DURHAM, N.C. (WTVD) -- Back in the spring, the search for PPE was perhaps as stressful as the search for TP.
Fortunately for most households, paper products are back on the shelves. For hospitals, however, personal protective equipment, such as N95 masks remain a critical, if not endangered, resource.
"It is the appropriate level of respiratory protection from this virus," Dr. Matthew Stiegel, Duke Health's Director of Occupational and Environmental Safety, said of the masks. "We don't have any ability to pick something that wouldn't provide that level of protection."
Shortages of PPE, in fact, have plagued almost every county in every state across the country, leaving local governments, first responder agencies and health care facilities competing with each other and the entire world in their quest to keep their workers safe.
This summer, Stiegel's team ordered and reviewed nearly 150 products from vendors across the country and world, and he lamented that only a few were adequate enough to purchase in bulk. Simultaneously, though, Duke researchers sought ways to decontaminate and repurpose the existing PPE to serve dual purposes of conserving resources and reducing waste.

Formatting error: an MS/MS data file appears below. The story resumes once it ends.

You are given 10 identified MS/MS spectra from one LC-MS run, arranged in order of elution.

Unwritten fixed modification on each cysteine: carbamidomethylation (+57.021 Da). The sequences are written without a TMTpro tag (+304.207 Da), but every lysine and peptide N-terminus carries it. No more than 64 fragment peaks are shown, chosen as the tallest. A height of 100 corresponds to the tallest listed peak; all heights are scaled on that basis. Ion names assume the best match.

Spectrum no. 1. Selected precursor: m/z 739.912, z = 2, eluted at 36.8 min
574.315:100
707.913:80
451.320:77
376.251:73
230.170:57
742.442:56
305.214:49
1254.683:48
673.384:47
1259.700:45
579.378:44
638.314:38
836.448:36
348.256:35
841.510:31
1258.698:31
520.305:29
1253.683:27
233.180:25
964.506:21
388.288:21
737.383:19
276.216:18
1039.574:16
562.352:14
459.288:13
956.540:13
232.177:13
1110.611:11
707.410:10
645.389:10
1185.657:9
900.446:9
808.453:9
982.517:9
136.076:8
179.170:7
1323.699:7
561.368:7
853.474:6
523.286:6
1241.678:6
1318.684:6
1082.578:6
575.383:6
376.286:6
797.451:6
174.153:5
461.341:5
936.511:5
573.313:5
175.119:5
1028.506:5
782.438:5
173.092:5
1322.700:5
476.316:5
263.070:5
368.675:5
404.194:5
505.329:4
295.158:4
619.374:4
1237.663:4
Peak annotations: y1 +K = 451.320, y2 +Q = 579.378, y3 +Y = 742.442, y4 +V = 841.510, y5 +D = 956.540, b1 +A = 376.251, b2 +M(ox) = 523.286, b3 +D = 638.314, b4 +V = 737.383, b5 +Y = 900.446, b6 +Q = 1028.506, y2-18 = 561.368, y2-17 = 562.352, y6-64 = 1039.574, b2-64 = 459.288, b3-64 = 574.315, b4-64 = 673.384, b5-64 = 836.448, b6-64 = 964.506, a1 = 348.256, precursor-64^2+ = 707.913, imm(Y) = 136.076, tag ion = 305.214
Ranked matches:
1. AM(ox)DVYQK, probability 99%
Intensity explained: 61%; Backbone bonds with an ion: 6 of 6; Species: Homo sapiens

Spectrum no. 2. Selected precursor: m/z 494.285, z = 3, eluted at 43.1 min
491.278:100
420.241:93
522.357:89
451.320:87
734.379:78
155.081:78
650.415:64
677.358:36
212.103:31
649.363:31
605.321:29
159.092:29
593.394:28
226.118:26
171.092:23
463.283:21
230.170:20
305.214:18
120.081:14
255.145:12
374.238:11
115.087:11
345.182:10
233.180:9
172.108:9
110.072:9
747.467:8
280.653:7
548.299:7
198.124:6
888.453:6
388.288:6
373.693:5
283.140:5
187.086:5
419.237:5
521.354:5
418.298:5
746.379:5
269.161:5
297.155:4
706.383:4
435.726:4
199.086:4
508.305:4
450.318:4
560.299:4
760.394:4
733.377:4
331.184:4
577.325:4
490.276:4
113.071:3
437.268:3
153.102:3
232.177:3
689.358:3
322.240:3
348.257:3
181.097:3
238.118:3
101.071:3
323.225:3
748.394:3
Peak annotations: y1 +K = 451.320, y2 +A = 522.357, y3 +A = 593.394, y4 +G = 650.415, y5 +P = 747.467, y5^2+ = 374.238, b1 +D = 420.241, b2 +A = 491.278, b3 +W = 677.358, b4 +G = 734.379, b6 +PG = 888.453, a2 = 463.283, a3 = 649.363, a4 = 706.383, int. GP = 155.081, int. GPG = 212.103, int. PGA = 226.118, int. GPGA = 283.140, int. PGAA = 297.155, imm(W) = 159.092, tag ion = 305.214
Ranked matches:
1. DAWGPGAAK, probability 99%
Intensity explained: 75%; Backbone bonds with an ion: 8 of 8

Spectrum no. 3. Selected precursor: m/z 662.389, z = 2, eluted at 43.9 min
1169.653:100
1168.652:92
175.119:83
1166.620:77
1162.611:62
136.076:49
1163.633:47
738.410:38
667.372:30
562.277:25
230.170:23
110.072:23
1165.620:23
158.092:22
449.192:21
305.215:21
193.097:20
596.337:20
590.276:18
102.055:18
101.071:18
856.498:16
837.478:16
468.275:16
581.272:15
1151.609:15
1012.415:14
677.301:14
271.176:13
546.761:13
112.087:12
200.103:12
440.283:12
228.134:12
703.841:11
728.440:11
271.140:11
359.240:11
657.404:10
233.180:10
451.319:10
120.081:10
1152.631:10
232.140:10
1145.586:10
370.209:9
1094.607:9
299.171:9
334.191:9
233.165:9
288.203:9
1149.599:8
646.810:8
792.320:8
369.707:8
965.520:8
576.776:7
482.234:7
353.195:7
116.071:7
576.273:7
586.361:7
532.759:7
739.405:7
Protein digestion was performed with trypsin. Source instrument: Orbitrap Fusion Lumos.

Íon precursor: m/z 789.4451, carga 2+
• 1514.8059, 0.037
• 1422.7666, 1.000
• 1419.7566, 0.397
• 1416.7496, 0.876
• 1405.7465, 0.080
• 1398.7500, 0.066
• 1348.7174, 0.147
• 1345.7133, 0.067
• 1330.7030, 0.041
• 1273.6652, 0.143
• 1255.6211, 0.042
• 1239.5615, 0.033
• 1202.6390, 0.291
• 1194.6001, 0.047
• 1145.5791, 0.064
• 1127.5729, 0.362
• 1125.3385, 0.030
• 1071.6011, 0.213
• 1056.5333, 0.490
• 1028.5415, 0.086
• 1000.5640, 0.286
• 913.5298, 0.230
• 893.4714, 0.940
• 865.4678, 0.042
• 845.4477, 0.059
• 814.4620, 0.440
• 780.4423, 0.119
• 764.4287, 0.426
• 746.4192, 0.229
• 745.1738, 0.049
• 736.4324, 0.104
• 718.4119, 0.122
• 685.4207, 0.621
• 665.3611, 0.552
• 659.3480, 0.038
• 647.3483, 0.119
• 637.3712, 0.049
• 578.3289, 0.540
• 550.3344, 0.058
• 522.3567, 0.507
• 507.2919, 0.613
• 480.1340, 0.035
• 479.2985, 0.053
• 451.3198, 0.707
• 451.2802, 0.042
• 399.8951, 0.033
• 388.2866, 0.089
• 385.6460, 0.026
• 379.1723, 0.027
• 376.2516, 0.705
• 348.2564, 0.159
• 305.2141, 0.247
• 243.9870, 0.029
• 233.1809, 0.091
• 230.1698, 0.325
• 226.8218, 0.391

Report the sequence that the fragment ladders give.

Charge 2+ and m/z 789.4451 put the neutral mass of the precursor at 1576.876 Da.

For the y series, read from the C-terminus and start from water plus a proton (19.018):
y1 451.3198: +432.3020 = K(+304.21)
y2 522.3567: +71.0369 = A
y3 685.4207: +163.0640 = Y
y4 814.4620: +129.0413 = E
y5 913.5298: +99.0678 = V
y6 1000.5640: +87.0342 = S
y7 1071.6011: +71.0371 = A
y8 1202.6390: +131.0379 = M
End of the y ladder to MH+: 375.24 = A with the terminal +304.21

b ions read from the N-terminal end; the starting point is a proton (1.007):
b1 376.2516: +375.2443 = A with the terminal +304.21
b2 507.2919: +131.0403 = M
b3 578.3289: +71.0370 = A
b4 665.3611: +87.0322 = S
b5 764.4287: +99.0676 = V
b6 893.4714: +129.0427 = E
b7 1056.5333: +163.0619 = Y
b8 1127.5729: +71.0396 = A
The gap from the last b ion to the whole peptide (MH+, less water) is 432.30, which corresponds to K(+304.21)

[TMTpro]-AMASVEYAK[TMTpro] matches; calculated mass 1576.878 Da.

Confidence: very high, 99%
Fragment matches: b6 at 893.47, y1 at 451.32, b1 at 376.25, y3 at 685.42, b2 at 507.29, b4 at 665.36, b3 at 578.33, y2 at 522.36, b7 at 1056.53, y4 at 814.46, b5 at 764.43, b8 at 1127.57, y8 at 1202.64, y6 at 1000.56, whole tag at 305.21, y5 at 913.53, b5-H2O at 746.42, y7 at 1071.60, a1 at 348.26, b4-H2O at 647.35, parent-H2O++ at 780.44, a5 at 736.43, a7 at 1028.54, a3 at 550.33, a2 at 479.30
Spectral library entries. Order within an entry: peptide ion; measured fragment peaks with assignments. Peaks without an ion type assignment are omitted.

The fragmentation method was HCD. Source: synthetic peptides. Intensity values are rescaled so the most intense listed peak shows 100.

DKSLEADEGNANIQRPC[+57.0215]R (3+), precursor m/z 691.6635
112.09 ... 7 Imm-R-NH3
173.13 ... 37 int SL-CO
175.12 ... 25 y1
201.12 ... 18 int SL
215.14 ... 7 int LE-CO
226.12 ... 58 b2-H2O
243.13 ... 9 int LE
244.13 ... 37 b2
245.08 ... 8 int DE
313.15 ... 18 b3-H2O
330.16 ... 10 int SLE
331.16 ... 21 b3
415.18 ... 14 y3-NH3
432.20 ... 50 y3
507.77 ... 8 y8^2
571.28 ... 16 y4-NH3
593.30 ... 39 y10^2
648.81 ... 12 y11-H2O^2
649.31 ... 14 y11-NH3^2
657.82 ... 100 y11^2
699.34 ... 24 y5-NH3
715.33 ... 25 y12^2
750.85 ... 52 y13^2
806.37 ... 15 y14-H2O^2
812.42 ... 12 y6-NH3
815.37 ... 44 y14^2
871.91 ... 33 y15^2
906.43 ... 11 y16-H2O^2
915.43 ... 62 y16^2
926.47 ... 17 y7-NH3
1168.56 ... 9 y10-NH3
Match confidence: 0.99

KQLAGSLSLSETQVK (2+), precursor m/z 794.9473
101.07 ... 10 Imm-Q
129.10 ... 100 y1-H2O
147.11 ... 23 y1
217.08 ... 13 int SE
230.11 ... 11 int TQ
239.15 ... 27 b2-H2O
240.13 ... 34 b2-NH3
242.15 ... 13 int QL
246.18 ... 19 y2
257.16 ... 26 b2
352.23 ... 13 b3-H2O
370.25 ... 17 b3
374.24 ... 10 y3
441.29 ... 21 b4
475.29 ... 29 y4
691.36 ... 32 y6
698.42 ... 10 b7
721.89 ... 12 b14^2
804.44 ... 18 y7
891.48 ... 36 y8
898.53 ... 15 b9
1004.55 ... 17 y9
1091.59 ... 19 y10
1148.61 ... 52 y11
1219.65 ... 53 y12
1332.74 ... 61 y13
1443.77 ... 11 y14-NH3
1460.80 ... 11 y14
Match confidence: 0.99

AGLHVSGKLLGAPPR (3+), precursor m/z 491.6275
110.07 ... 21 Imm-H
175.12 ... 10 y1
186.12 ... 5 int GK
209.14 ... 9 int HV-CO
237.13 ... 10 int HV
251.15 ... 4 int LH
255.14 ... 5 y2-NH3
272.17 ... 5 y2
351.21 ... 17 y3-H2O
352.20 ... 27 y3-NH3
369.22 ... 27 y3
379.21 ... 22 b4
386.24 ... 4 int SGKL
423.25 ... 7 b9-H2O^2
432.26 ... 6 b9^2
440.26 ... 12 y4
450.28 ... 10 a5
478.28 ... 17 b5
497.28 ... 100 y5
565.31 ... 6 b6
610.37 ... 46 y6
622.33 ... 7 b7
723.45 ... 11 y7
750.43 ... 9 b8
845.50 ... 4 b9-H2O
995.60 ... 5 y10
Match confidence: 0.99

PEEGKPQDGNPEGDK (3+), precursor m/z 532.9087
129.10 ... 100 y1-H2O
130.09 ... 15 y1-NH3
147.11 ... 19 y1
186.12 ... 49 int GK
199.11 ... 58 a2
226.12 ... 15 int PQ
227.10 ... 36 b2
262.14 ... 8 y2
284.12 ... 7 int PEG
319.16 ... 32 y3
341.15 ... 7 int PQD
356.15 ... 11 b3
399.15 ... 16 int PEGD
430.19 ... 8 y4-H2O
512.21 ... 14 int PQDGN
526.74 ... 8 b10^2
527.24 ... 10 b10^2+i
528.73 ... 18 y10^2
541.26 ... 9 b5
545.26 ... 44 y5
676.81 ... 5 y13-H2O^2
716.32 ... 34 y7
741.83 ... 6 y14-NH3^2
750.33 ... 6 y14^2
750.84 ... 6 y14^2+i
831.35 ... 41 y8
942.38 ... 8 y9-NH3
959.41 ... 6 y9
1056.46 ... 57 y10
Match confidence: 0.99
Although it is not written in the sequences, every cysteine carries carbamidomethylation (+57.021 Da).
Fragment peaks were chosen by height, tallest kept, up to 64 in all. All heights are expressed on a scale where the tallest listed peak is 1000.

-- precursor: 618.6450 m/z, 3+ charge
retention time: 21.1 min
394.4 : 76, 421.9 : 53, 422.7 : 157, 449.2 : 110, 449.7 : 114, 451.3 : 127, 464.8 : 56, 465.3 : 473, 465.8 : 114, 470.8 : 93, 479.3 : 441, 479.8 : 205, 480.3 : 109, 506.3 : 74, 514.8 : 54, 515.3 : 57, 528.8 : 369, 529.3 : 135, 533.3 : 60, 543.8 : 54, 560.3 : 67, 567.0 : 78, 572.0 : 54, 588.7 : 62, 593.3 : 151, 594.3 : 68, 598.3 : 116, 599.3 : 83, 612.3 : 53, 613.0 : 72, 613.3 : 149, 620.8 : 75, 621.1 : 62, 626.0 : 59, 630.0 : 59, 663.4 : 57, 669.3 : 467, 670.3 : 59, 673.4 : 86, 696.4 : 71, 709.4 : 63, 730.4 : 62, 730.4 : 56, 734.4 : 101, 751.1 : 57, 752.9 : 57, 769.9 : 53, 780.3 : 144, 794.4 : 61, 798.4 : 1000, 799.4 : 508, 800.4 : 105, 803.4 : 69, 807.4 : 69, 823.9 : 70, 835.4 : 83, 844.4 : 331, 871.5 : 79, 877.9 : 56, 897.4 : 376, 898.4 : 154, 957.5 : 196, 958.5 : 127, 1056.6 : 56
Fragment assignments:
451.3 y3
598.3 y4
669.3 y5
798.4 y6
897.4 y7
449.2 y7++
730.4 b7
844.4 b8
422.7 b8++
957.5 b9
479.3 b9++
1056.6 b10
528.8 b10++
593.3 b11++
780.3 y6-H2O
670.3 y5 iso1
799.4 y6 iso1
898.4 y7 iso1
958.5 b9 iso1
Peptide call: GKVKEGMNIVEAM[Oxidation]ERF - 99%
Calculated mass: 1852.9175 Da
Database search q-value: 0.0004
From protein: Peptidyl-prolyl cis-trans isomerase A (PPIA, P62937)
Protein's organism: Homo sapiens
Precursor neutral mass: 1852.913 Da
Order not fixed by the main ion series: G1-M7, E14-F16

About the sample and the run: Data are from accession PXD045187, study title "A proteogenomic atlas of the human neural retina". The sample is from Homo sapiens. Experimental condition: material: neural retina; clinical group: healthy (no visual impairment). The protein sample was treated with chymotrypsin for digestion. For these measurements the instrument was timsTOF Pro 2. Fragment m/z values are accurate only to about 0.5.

The end result is an FDA Emergency Use Authorization for a groundbreaking system that recycles as many as 5,000 N95 masks a day through a hydrogen peroxide vapor. The exposure to the vapor is only a few hours, but the total turnaround time is around a week.
"We have to assure the masks are dry, we have to assure there's no hydrogen peroxide vapor in those masks," Stiegel explained. "Then they go through a qualitative check to make sure there aren't any holes and the straps are in check."
The EUA allows for masks to be recycled up to 10 times, and Stiegel said Duke is now looking into how to apply the same process for other forms of PPE.
"Across the board that would be good news," he said.